There’s a book-lined Knowledge Room in the late Prince Rogers Nelson’s Paisley Park, but the Prince-inspired faux-books that artist Todd Alcott imagines are probably better suited to the estate’s purple-lit Relaxation Room.
The Knowledge Room was conceived of as a library where the world’s most famous convert to Jehovah’s Witnesses could delve into religious literature, reflect on the meaning of life, and study the Bible deep into the night.
Alcott’s covers harken to an earlier stage in Prince’s evolution—one the star eventually disavowed—as well as several bygone eras of book design.
Lyrically, there’s no mistaking what Prince’s notorious 1984 “Darling Nikki” is about. There’s a direct line between it and the creation of parental advisory stickers for musical releases containing what is politely referred to as “mature content.”
Alcott’s 1950s pulp novel treatment, above, is similarly graphic. Those skintight purple curves are a promise that even purpler prose lays within, or would, were there any text couched behind that steamy cover.
“When Doves Cry” makes for a pretty purple cover, too. In this case, the inspiration is a 1950s self-help book, enriched with some Freudian taglines from Prince’s own pen. (“Maybe you’re just like my mother, she’s never satisfied.”)
Alcott remembers Prince being “an incredibly liberating figure” when he burst onto the scene:
There was his flamboyant, outrageous sexuality, but also his musical omnivorousness; he played funk, rock, pop, jazz, everything. Purple Rain was the Sergeant Pepper’s of its day, a wall-to-wall brilliant album that everyone could recognize as a remarkable achievement. I remember when I first saw Purple Rain, at the very beginning of the movie, before the movie has even begun, the Warner Bros logo came up and you heard the sound of an expectant crowd, and an announcer says “Ladies and Gentlemen, The Revolution,” and the first shot is of Prince, backlit, silhouetted in purple against a dense mist, and he says “Dearly beloved, we have gathered here today to get through this thing called life.” And I was instantly, incontrovertibly, a fan for life. The confidence of that opening, the sheer audacity of it, adopting the tone of a priest at a wedding, in his Hendrix outfit and hairdo, the sheer gutsiness of that statement, alone, just blew me away. And then he proceeded to play “Let’s Go Crazy” which completely lived up to that opening. After that he could have run Buick ads for the rest of the movie and I’d still be a fan.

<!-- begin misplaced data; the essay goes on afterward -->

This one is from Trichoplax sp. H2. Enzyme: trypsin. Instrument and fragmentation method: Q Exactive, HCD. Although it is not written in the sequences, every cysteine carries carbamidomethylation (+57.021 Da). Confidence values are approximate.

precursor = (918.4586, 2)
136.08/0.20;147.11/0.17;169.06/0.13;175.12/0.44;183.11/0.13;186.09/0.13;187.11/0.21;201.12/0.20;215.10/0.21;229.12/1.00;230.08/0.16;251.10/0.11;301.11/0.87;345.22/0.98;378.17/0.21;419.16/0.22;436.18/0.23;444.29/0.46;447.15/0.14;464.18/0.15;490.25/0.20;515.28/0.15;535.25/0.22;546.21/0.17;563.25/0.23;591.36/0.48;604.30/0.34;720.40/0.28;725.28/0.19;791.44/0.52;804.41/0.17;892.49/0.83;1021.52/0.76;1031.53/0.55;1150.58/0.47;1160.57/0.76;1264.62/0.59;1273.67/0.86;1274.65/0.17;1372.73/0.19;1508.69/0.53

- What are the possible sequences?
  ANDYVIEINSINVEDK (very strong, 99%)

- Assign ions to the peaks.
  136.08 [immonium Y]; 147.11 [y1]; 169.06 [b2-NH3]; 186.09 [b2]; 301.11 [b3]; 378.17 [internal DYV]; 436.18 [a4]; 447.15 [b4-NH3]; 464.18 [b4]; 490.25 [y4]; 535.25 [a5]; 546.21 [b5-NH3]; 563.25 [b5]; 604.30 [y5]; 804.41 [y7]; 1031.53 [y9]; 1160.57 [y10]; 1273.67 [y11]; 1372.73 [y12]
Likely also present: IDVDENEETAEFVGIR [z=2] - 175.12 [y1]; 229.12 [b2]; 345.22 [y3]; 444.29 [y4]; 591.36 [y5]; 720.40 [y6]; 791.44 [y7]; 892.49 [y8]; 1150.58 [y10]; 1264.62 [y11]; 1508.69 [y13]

Decades later, I was sitting in a Subway restaurant at the end of a very, very long, tiring day, and was feeling completely exhausted and miserable, and out of nowhere, “When Doves Cry” came on the sound system. And I was reminded that the song, which was a huge hit in 1984, the song of the year, had no bass line. The arrangement of it made no sense. It was a song put together by force of will, with its metal guitar and its synth strings and its electronic drums. And in that moment, at the end of a long, tiring day, I was reminded that miracles are possible.
Alcott’s miraculous graphic transformations are rounded out with a comparatively understated 1930s murder mystery, Purple Rain and an ingenious Little Red Corvette owner’s manual dating to the mid-60s. Prints of Todd Alcott’s Prince-inspired paperback covers are available in his Etsy shop.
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